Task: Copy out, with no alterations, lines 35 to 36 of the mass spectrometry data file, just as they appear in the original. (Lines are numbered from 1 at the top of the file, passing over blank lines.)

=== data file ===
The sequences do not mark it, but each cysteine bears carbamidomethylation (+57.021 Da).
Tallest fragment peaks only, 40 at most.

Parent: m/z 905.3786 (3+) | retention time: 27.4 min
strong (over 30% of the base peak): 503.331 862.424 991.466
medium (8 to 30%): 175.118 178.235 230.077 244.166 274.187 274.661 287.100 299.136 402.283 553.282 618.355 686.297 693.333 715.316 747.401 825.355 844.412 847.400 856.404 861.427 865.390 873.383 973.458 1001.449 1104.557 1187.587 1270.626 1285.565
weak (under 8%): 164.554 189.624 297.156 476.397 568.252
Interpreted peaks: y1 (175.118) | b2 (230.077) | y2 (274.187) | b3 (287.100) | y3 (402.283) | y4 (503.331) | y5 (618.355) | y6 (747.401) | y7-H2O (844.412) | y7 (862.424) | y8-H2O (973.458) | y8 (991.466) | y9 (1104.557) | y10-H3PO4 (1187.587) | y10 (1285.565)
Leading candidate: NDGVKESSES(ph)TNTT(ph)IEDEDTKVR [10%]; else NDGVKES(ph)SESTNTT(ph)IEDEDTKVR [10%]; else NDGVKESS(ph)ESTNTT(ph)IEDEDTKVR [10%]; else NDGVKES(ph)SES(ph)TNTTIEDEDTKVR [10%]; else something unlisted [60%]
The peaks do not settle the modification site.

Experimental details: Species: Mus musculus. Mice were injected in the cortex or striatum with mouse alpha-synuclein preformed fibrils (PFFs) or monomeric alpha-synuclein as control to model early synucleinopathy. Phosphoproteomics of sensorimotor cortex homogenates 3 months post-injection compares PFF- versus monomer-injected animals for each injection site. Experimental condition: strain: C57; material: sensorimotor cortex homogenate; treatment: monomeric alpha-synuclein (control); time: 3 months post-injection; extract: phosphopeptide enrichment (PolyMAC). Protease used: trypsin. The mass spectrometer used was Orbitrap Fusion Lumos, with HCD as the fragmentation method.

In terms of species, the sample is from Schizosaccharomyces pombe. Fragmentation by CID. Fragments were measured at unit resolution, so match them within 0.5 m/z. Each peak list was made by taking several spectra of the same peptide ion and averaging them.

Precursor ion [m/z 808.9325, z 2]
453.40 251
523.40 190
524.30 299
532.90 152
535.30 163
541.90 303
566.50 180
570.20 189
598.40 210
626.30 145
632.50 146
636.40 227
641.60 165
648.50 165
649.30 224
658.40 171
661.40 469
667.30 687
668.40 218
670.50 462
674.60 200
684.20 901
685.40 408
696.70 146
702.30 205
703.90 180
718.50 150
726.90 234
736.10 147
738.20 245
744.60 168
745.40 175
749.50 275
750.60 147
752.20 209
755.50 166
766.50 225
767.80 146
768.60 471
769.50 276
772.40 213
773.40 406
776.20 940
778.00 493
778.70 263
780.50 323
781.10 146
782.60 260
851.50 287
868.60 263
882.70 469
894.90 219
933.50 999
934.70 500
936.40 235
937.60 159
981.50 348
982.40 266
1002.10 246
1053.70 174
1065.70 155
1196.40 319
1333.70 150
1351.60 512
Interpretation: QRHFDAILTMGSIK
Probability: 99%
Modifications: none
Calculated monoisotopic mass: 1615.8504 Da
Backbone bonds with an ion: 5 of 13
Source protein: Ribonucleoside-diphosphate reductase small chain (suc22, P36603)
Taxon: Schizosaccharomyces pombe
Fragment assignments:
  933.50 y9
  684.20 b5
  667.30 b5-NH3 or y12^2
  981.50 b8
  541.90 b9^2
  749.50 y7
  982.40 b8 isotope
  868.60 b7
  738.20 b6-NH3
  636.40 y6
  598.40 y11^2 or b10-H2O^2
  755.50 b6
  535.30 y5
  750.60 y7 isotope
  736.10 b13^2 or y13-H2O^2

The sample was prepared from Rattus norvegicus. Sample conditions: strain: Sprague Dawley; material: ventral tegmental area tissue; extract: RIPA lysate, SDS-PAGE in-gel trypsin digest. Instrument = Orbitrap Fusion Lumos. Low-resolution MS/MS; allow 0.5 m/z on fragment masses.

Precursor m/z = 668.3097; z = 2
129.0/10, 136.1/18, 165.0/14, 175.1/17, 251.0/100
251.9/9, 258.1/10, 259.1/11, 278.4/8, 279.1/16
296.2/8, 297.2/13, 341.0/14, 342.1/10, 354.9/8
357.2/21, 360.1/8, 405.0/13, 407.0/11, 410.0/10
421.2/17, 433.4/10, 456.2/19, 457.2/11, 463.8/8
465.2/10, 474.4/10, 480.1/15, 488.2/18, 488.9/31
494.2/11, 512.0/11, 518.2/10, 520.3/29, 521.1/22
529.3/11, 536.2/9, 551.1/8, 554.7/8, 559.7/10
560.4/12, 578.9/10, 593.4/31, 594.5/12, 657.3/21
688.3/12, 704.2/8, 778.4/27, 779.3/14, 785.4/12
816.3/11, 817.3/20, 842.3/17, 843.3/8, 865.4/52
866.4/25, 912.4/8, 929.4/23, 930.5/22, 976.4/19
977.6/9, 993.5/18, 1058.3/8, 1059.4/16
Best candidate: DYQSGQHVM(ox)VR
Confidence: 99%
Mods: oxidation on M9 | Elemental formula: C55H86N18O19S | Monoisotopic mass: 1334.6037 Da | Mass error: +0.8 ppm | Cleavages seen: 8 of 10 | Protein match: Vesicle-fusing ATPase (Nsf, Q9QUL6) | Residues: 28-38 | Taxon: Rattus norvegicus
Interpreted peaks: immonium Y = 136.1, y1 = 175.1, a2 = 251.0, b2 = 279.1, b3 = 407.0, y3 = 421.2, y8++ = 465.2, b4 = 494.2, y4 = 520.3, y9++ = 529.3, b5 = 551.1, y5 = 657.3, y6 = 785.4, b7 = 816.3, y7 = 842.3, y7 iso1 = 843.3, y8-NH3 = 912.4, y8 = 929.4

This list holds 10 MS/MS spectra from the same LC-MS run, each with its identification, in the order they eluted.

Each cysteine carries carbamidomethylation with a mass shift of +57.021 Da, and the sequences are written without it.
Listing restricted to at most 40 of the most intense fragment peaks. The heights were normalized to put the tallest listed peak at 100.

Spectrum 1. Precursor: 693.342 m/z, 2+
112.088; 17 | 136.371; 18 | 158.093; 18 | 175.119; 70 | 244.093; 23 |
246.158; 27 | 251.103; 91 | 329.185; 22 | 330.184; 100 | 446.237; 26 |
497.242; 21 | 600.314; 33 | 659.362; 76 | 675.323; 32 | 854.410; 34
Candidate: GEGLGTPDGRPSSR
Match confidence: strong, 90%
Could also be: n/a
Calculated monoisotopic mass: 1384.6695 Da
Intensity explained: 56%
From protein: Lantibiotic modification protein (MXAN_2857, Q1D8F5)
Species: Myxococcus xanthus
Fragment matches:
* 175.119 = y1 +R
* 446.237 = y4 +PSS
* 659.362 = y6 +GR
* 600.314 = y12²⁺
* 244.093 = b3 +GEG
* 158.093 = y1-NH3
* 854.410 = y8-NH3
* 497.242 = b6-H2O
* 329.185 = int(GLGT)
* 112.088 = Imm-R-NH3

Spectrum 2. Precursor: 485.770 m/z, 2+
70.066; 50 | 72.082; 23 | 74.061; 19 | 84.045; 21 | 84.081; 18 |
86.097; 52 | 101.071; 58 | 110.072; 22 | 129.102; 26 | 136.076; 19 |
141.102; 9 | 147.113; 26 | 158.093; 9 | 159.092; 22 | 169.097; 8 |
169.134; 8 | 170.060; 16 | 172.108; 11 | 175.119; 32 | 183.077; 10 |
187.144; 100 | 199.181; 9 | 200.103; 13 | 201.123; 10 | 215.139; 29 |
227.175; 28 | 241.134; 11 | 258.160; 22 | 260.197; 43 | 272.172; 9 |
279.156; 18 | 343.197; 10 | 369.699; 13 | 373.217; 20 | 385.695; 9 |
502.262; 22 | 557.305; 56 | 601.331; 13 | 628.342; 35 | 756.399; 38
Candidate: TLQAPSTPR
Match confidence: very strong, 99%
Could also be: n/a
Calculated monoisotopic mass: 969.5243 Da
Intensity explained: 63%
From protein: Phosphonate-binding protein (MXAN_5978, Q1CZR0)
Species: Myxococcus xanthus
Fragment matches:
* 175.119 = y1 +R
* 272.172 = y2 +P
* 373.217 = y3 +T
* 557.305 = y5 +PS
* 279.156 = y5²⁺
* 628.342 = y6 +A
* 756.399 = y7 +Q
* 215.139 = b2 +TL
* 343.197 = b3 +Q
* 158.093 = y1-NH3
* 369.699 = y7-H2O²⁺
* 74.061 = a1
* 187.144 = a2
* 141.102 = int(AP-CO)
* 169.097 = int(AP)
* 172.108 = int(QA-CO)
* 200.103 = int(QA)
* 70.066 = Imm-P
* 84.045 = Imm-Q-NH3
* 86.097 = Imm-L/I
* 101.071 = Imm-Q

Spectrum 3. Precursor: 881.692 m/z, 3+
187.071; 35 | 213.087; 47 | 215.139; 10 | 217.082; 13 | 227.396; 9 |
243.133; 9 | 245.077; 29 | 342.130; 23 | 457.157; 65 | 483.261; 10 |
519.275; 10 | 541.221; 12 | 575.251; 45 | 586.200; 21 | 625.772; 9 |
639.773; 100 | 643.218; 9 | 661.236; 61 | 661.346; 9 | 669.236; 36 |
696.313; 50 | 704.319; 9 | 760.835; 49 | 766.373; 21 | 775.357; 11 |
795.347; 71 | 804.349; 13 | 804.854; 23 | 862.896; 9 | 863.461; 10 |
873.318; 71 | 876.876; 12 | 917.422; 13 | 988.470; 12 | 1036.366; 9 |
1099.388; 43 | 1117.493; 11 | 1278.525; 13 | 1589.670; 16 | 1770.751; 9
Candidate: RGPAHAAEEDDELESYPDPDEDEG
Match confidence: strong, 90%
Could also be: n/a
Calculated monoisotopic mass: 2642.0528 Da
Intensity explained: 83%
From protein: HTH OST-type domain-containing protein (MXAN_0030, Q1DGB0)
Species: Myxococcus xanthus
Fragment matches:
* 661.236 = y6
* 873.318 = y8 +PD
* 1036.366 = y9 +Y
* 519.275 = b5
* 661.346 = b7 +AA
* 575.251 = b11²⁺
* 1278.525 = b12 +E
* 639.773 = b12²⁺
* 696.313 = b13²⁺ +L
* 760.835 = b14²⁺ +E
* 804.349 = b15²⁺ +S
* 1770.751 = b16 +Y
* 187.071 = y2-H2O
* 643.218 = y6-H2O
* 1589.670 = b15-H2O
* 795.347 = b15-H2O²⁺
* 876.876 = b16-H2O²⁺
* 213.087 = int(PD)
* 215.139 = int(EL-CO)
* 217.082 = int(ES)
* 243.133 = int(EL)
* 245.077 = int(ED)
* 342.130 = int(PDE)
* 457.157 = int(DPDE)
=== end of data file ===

685.40 408
696.70 146